I’m reading through all six of the Booker Prize shortlisted novels – attempting to finish before the winner is announced, although given the size of the books that is looking unlikely at the moment! Here’s the fourth of my reviews, for The Lighthouse by Alison Moore.
On the outer deck of a North Sea ferry stands Futh, a middle-aged and newly separated man, on his way to Germany for a restorative walking holiday. After an inexplicably hostile encounter with a hotel landlord, Futh sets out along the Rhine.
As he contemplates an earlier trip to Germany and the things he has done in his life, he does not foresee the potentially devastating consequences of things not done. The Lighthouse, Alison Moore’s first novel, tells the tense, gripping story of a man trying to find himself, but becoming lost.
This is a sad, strange book. It follows Futh’s travels around Germany, and his recollections of his previous visit with his father, as a child, just after his mother had left them both. Mixed in with these recollections are other memories of his childhood, including one scene which is repeated several times – each time revealing a little more of the story. In parallel with this, he also recalls the course of his recently-ended marriage.
Alternating chapters with Futh is the story of Ester, the ageing wife of the hotel landlord Futh encounters at the beginning of his trip. Ignored (and, it is implied, occasionally beaten) by her husband, Ester uses the men staying at her hotel to to try and regain her husband’s attention by provoking his violent jealousy.
All strands of the story are drawn together by the motif of the lighthouse: a silver model that Futh carries everywhere he goes, that once contained a perfume bottle belonging to his mother. Ester also has a lighthouse perfume bottle, although hers is the cheaper, wooden version, and it is this that eventually leads them both to the genuinely shocking conclusion of the novel.
I wasn’t sure what to make of this book at first. It’s not a comfortable read. Futh himself is a difficult character to sympathise with – he’s frustratingly passive, and seems oblivious to the consequences of his actions when he does act. However, I did find myself feeling sorry for him as the book went on. I found the story of his marriage a little difficult to believe: it was painfully obvious from the beginning that his wife despised him and always had, so it was a mystery to me why they’d got married in the first place. Although Futh’s wife, Angela (which was also his mother’s name – it’s pretty strongly signalled that Futh has some serious mommy issues!) was not a particularly likeable character, I did find her a bit more interesting to read about than Futh.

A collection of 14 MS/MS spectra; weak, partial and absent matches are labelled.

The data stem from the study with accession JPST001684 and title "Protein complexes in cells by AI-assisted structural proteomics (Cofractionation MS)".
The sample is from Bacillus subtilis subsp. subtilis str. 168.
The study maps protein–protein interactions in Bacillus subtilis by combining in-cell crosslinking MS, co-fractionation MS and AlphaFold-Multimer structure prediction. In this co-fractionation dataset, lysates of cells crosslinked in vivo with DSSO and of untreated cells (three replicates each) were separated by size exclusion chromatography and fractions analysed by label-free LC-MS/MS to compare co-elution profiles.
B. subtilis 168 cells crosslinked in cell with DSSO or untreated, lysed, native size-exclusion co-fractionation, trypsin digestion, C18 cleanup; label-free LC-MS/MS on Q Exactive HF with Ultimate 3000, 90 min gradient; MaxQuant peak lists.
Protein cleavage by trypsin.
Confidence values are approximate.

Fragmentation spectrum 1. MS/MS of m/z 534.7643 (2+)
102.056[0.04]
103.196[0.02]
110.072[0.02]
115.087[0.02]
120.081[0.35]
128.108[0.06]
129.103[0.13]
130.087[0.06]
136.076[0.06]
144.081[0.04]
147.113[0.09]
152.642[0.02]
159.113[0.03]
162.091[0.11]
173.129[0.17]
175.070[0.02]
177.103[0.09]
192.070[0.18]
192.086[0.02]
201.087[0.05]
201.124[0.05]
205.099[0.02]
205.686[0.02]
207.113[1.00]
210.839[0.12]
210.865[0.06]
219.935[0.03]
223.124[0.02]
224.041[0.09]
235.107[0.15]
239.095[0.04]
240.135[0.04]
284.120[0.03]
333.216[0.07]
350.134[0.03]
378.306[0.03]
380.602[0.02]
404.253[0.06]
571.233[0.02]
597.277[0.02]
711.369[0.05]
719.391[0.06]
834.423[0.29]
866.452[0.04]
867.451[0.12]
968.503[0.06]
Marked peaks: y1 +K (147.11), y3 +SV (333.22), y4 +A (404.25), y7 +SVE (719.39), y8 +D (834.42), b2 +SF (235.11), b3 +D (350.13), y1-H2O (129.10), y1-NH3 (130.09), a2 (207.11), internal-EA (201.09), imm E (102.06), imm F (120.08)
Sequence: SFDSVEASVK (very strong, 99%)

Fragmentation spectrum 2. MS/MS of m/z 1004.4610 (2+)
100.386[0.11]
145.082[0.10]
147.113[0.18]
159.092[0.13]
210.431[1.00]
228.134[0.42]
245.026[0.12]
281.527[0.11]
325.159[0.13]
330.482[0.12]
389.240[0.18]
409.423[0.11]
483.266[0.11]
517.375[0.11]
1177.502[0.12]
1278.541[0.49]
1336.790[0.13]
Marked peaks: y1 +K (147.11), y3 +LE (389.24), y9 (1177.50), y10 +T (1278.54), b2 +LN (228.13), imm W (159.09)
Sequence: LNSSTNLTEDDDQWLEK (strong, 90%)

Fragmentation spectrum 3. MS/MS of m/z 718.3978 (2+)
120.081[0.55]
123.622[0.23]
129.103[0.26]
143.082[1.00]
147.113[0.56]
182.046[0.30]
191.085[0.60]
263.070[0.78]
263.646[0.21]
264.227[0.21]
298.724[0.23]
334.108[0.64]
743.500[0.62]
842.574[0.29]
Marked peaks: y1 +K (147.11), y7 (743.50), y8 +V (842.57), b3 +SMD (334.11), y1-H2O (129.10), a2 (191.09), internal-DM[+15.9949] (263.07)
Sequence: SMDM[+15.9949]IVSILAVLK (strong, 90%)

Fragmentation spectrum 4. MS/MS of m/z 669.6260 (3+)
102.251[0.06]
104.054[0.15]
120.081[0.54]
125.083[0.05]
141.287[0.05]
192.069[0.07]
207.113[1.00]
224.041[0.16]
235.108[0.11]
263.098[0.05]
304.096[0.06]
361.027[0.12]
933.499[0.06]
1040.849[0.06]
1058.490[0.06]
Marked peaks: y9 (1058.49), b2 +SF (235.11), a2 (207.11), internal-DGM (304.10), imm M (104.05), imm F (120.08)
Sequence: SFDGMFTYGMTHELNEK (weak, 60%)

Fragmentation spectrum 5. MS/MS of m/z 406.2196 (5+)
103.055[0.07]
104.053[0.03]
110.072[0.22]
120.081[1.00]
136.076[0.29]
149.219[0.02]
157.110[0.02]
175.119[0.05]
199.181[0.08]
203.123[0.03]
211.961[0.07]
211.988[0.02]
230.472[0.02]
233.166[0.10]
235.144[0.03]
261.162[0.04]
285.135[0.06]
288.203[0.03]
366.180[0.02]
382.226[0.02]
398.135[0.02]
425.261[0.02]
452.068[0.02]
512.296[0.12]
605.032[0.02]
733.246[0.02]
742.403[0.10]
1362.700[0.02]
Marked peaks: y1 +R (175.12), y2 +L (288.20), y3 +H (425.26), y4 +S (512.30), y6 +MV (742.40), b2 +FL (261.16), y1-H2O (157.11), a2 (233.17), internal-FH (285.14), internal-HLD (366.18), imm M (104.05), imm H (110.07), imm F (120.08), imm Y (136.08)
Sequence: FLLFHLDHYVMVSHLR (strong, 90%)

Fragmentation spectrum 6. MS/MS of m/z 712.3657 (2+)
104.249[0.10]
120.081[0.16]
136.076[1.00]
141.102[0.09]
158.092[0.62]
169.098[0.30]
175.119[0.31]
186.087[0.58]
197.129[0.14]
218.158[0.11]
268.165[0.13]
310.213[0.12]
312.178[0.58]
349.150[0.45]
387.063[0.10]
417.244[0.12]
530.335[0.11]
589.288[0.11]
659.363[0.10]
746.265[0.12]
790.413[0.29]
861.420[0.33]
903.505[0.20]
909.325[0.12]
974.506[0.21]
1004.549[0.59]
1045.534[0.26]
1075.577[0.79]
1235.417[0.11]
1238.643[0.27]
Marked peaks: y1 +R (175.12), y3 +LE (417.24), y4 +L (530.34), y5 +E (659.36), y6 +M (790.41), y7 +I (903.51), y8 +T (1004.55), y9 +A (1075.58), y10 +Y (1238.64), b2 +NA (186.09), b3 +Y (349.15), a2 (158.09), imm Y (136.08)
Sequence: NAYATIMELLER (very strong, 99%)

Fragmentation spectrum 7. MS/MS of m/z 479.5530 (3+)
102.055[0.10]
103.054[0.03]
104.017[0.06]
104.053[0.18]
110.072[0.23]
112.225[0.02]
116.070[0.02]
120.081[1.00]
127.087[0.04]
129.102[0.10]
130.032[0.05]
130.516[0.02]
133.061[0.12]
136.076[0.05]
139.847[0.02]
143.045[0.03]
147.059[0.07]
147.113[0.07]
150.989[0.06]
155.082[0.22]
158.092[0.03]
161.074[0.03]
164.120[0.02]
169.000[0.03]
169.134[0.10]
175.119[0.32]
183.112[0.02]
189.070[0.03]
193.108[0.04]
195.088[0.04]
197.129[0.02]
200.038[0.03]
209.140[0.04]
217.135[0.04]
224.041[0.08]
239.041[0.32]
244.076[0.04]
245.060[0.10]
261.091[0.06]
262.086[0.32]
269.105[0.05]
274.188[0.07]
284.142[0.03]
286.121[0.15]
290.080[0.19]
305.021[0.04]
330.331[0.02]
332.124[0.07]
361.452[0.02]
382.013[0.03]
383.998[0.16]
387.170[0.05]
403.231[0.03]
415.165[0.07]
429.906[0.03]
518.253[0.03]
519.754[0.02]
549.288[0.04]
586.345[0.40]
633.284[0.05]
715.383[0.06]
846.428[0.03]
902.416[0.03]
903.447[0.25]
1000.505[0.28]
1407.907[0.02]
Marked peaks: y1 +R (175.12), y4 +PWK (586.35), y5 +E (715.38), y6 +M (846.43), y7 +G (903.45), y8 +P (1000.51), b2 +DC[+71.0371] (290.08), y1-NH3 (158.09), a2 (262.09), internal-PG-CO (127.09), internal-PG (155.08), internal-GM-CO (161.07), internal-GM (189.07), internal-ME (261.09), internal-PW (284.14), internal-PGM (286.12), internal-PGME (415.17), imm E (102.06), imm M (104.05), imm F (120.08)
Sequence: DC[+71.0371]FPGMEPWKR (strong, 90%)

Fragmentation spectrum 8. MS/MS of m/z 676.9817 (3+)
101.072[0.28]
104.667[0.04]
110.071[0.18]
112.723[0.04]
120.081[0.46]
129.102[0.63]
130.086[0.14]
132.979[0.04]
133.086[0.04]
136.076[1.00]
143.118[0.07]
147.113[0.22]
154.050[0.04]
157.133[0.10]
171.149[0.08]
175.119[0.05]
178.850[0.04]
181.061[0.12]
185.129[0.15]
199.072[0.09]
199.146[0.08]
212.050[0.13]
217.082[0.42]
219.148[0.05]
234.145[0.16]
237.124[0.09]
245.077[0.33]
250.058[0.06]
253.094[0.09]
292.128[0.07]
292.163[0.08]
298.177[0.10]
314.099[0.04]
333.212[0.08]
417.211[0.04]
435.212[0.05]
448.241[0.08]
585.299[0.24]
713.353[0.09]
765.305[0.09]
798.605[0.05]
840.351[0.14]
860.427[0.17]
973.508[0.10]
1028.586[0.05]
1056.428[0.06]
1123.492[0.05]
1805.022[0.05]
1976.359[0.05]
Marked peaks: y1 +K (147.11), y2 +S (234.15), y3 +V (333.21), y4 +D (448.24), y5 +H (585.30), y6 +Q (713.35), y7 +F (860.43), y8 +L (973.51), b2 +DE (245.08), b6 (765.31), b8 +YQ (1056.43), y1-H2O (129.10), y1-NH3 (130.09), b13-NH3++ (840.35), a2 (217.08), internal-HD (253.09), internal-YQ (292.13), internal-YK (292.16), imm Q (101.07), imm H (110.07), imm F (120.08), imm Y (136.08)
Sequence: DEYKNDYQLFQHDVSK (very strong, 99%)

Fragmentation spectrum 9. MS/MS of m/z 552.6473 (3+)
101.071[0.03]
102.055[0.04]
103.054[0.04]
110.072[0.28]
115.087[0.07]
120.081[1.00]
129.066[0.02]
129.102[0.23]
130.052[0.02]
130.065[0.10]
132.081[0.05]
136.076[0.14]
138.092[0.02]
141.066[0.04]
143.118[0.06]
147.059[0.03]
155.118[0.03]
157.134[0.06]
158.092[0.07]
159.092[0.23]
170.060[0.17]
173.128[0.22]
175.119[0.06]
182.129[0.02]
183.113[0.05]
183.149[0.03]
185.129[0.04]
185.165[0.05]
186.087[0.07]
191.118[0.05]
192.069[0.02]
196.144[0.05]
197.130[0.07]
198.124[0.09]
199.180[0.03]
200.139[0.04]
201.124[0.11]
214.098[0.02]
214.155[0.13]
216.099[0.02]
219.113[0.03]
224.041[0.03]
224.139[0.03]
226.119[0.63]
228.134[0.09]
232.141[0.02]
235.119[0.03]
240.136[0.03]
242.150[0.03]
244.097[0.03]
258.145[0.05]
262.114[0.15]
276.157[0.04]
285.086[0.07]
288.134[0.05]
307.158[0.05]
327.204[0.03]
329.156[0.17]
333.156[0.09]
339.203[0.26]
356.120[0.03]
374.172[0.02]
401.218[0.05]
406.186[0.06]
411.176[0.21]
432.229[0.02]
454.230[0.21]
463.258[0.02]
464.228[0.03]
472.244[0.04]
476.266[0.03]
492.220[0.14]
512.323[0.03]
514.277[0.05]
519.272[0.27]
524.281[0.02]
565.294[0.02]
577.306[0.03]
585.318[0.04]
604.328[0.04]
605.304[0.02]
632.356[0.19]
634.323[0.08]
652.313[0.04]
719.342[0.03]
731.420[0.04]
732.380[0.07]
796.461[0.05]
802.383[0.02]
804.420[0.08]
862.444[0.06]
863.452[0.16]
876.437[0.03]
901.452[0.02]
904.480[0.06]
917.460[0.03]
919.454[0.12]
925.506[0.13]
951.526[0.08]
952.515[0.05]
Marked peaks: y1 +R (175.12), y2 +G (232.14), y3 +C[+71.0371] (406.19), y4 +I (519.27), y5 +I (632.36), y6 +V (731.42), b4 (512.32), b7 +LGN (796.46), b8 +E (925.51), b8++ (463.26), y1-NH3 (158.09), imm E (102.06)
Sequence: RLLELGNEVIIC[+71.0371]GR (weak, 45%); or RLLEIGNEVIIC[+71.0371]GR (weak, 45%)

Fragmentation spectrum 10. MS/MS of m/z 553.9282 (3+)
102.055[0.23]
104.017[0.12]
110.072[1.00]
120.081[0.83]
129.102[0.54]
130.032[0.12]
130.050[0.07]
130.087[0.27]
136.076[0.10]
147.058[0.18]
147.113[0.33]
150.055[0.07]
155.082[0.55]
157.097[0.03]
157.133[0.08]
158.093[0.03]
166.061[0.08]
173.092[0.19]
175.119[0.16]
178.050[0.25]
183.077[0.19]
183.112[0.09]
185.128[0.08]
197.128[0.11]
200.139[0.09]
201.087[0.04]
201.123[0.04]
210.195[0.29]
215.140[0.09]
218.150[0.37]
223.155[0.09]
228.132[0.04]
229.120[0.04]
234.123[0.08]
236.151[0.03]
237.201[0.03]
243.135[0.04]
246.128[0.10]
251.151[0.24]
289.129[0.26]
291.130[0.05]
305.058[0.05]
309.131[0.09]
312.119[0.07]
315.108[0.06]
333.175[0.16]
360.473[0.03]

I actually found Ester’s story more compelling. The recollections of her early courtship with her husband – she’d been engaged to his brother, but had fallen in love with him instead – were heartbreaking when contrasted with the lonely, abusive situation she’s found herself in years down the line. Although she was also not very likeable – in fact, there aren’t many likeable characters in the book at all – I did sympathise with her. I think I could understand why she made the choices and took the actions she did a little easier, whereas Futh remained inscrutable throughout.
The writing is wonderful, as you’d expect from a Booker nominee! Moore has a good way with uncomfortable descriptions, suiting the uncomfortable tone of the book: e.g. “His heart feels like the raw meat that it is. It feels like something raw and bleeding”, or “the smell of cigarette smoke and baking fades until it is gone, leaving only the spilt ash on his fingertips and saliva in his mouth”. Her use of scents, and understanding of how closely they are tied to memory, is also wonderful. Futh works as a manufacturer of synthetic smells, and has an obsession with the smells he associates with his mother: violets, from her perfume, in particular. Scent thus forms a motif within the book alongside the lighthouse itself.
Although I found it a little difficult to get into at first, I was absolutely gripped by the time I’d got a few chapters in. Alternating the chapters between Futh and Ester, and playing around with the chronology of events, repeating some events and revealing more details, gives the book a momentum that the story itself might not have had alone. The ending (which I’m trying not to spoil!) was not wholly unexpected, but still shocking when it arrived.
I don’t think this is the strongest book on the shortlist, Swimming Home is still my favourite, but I did prefer it to Narcopolis and The Garden of Evening Mists. Thinking about it, I probably would have enjoyed this more if I hadn’t read it straight after Swimming Home – that one left me with quite the book hangover! That’s not to say that I didn’t enjoy it, though: I don’t think it’ll win, but The Lighthouse is an impressive novel, doubly so as a debut. I will certainly look out for more of Alison Moore’s work in future.